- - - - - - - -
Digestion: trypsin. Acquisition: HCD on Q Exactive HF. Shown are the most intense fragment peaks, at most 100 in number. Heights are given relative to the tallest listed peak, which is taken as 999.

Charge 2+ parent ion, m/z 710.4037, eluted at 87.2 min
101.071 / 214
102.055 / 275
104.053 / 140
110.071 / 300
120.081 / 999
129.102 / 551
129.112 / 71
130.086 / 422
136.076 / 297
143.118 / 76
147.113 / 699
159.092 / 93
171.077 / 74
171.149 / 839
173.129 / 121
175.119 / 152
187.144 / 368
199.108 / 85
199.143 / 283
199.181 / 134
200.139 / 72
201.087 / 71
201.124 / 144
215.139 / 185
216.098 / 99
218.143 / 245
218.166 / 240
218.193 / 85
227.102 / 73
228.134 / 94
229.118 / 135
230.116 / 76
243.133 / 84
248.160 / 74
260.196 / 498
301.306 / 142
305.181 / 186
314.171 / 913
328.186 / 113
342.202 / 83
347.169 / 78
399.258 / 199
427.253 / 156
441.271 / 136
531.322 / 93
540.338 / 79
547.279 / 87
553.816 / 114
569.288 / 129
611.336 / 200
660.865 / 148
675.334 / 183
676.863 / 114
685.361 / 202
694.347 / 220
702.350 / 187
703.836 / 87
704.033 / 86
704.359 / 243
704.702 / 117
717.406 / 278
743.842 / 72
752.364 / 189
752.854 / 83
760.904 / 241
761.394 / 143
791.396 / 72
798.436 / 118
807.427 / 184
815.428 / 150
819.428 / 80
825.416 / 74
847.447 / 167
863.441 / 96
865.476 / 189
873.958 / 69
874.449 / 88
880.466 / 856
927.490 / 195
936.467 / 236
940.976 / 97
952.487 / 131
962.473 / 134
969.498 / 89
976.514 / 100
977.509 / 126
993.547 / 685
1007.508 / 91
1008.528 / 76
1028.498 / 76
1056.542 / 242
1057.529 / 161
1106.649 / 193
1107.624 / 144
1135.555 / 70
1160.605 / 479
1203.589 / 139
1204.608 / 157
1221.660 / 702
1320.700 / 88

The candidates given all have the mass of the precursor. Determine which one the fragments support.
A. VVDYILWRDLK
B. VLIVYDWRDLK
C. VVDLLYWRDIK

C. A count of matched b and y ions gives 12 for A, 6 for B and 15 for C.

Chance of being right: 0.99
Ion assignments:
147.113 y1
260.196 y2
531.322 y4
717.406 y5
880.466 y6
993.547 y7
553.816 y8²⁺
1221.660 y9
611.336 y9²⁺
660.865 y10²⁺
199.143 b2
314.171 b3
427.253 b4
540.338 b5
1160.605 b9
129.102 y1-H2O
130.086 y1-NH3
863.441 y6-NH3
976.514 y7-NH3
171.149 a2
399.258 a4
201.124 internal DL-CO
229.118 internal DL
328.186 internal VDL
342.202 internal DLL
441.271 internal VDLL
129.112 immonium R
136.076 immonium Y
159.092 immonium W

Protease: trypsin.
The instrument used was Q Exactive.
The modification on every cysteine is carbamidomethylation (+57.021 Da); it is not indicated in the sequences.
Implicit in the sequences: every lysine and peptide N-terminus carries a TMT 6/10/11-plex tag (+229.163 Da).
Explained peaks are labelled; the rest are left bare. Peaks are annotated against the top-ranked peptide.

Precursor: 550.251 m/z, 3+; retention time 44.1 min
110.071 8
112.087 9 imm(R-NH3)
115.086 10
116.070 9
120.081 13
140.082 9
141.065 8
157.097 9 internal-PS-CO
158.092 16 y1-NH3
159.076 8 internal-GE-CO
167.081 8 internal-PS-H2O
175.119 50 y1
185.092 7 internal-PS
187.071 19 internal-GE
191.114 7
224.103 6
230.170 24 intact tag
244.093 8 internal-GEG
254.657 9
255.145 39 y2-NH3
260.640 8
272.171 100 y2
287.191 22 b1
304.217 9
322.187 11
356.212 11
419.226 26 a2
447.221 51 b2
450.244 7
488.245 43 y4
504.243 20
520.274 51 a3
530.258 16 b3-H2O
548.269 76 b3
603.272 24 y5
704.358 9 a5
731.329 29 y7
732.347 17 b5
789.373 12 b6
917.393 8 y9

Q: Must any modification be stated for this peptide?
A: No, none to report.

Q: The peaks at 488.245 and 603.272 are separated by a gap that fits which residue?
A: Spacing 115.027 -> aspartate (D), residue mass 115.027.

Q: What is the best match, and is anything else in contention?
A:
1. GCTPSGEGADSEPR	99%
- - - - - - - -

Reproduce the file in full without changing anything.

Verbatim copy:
Digestion: trypsin. Acquisition: HCD on Q Exactive HF. Shown are the most intense fragment peaks, at most 100 in number. Heights are given relative to the tallest listed peak, which is taken as 999.

Charge 2+ parent ion, m/z 710.4037, eluted at 87.2 min
101.071 / 214
102.055 / 275
104.053 / 140
110.071 / 300
120.081 / 999
129.102 / 551
129.112 / 71
130.086 / 422
136.076 / 297
143.118 / 76
147.113 / 699
159.092 / 93
171.077 / 74
171.149 / 839
173.129 / 121
175.119 / 152
187.144 / 368
199.108 / 85
199.143 / 283
199.181 / 134
200.139 / 72
201.087 / 71
201.124 / 144
215.139 / 185
216.098 / 99
218.143 / 245
218.166 / 240
218.193 / 85
227.102 / 73
228.134 / 94
229.118 / 135
230.116 / 76
243.133 / 84
248.160 / 74
260.196 / 498
301.306 / 142
305.181 / 186
314.171 / 913
328.186 / 113
342.202 / 83
347.169 / 78
399.258 / 199
427.253 / 156
441.271 / 136
531.322 / 93
540.338 / 79
547.279 / 87
553.816 / 114
569.288 / 129
611.336 / 200
660.865 / 148
675.334 / 183
676.863 / 114
685.361 / 202
694.347 / 220
702.350 / 187
703.836 / 87
704.033 / 86
704.359 / 243
704.702 / 117
717.406 / 278
743.842 / 72
752.364 / 189
752.854 / 83
760.904 / 241
761.394 / 143
791.396 / 72
798.436 / 118
807.427 / 184
815.428 / 150
819.428 / 80
825.416 / 74
847.447 / 167
863.441 / 96
865.476 / 189
873.958 / 69
874.449 / 88
880.466 / 856
927.490 / 195
936.467 / 236
940.976 / 97
952.487 / 131
962.473 / 134
969.498 / 89
976.514 / 100
977.509 / 126
993.547 / 685
1007.508 / 91
1008.528 / 76
1028.498 / 76
1056.542 / 242
1057.529 / 161
1106.649 / 193
1107.624 / 144
1135.555 / 70
1160.605 / 479
1203.589 / 139
1204.608 / 157
1221.660 / 702
1320.700 / 88

The candidates given all have the mass of the precursor. Determine which one the fragments support.
A. VVDYILWRDLK
B. VLIVYDWRDLK
C. VVDLLYWRDIK

C. A count of matched b and y ions gives 12 for A, 6 for B and 15 for C.

Chance of being right: 0.99
Ion assignments:
147.113 y1
260.196 y2
531.322 y4
717.406 y5
880.466 y6
993.547 y7
553.816 y8²⁺
1221.660 y9
611.336 y9²⁺
660.865 y10²⁺
199.143 b2
314.171 b3
427.253 b4
540.338 b5
1160.605 b9
129.102 y1-H2O
130.086 y1-NH3
863.441 y6-NH3
976.514 y7-NH3
171.149 a2
399.258 a4
201.124 internal DL-CO
229.118 internal DL
328.186 internal VDL
342.202 internal DLL
441.271 internal VDLL
129.112 immonium R
136.076 immonium Y
159.092 immonium W

Protease: trypsin.
The instrument used was Q Exactive.
The modification on every cysteine is carbamidomethylation (+57.021 Da); it is not indicated in the sequences.
Implicit in the sequences: every lysine and peptide N-terminus carries a TMT 6/10/11-plex tag (+229.163 Da).
Explained peaks are labelled; the rest are left bare. Peaks are annotated against the top-ranked peptide.

Precursor: 550.251 m/z, 3+; retention time 44.1 min
110.071 8
112.087 9 imm(R-NH3)
115.086 10
116.070 9
120.081 13
140.082 9
141.065 8
157.097 9 internal-PS-CO
158.092 16 y1-NH3
159.076 8 internal-GE-CO
167.081 8 internal-PS-H2O
175.119 50 y1
185.092 7 internal-PS
187.071 19 internal-GE
191.114 7
224.103 6
230.170 24 intact tag
244.093 8 internal-GEG
254.657 9
255.145 39 y2-NH3
260.640 8
272.171 100 y2
287.191 22 b1
304.217 9
322.187 11
356.212 11
419.226 26 a2
447.221 51 b2
450.244 7
488.245 43 y4
504.243 20
520.274 51 a3
530.258 16 b3-H2O
548.269 76 b3
603.272 24 y5
704.358 9 a5
731.329 29 y7
732.347 17 b5
789.373 12 b6
917.393 8 y9

Q: Must any modification be stated for this peptide?
A: No, none to report.

Q: The peaks at 488.245 and 603.272 are separated by a gap that fits which residue?
A: Spacing 115.027 -> aspartate (D), residue mass 115.027.

Q: What is the best match, and is anything else in contention?
A:
1. GCTPSGEGADSEPR	99%